The money has also gone toward contracting some of the biggest meme-makers on the internet.

But he’s under increasing scrutiny. Mr. Bloomberg drew condemnation for drawing a connection in 2008 between the financial crisis and the end of redlining, in which banks discriminate against people of color seeking mortgages.

Chang W. Lee/The New York Times

6. Climate change threatens hundreds of millions of coastal residents. Two sprawling metropolitan areas — one rich, one poor — offer a glimpse of the future.

Our Climate reporters looked at Manila, above left, and San Francisco, above right, as they approach a crucial fork in the road: Will they adapt to the tide, force the water to adapt to their needs, or reimagine coastlines?

Their paths forward may be a game plan (or warning) for coasts around the world.

Dannielle Bowman for The New York Times

7. For hundreds of years, enslaved people were bought and sold in the U.S.

Today, most of the sites of this trade are forgotten. Only a few have some kind of marker.

We photographed 12 of the sites as part of our 1619 Project, to expand the historical record. The auction block in Fredericksburg, Va., above, is paired with a 1984 plaque that reads “Fredericksburg’s Principal Auction Site in Pre-Civil War Days for Slaves and Property.”

“To look at some of these images,” writes Anne Bailey, a historian at Binghamton University who helped identify the sites, “is to grasp how invisible some of American history’s most grievous wounds have become.”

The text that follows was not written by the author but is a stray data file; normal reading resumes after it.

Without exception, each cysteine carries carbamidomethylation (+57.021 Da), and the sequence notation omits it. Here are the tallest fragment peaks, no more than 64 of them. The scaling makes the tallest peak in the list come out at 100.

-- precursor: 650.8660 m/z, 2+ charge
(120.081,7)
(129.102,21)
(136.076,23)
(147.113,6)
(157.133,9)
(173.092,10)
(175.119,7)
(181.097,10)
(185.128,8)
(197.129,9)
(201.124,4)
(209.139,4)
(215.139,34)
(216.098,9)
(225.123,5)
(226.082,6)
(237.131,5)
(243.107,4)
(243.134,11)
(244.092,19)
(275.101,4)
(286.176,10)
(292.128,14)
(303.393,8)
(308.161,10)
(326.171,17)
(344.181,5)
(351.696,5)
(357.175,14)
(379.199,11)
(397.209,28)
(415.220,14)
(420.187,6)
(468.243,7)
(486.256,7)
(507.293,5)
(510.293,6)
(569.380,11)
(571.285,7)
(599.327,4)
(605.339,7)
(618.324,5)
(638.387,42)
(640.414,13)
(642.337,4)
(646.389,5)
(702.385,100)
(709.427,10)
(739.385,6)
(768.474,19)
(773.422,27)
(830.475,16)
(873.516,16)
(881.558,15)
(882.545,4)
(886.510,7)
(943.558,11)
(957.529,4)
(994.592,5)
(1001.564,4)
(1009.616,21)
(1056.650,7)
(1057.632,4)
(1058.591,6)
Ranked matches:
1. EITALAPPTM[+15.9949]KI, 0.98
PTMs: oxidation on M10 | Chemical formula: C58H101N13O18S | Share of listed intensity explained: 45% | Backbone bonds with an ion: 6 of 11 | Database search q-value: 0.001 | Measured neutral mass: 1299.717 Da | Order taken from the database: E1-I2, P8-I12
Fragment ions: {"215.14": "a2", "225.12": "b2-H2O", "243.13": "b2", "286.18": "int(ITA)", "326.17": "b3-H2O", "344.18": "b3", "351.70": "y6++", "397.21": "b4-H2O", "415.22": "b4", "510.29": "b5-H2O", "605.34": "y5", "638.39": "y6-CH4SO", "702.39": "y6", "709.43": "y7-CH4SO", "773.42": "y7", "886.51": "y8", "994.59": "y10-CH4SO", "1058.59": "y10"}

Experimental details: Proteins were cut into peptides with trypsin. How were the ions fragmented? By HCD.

Ana Cuba for The New York Times

8. Zoë Kravitz is moving directly into the spotlight.

She’s always been at its fringes, writes our reporter, thanks in part to being “the child of the actress Lisa Bonet and the rocker/scarf influencer Lenny Kravitz” and her roles in “Mad Max: Fury Road,” the “Divergent” series and HBO’s “Big Little Lies.”

Now she has two higher-profile projects: the TV version of “High Fidelity” and the role of Catwoman in “The Batman.”

In our review of “High Fidelity,” our critic says Kravitz is great in this gender-flipped version of the book and film, but the show itself offers only superficial pleasures.

Jill Frank for The New York Times

9. Jalaiah Harmon, above, created one of the most viral dances on the internet. She’s finally getting credit for it.

Last September, after school, the 14-year-old from Atlanta came up with the Renegade, and posted the sequence to Funimate and then Instagram. It’s everywhere now: on TikTok, in the halls of high schools and in celebrity social media feeds.

And Toni Watson, who performs as the solo act Tones and I, knows a thing or two about overnight sensation. She began singing “Dance Monkey” while busking the streets of Melbourne, Australia. Now it’s reached No. 1 in 20 countries and topped 1 billion plays on Spotify.

Illustrations by Ross MacDonald

10. And finally, 50 states of love.

Ahead of Valentine’s Day tomorrow, our Books team rounded up the best fiction that explores matters of the heart — from Alaska to Maine. They include “Forrest Gump” out of Alabama, “Swamplandia!” out of Florida, “The Descendants” from Hawaii, and “The Bridges of Madison County” from Iowa, among others.

In a very different kind of analysis, a new study named the cities where you’re most likely to mend a broken heart. (Hint: Roses are red, divorce makes you blue, but move to Minneapolis and you’ll feel better soon.)

Have a delightful night.

Your Evening Briefing is posted at 6 p.m. Eastern.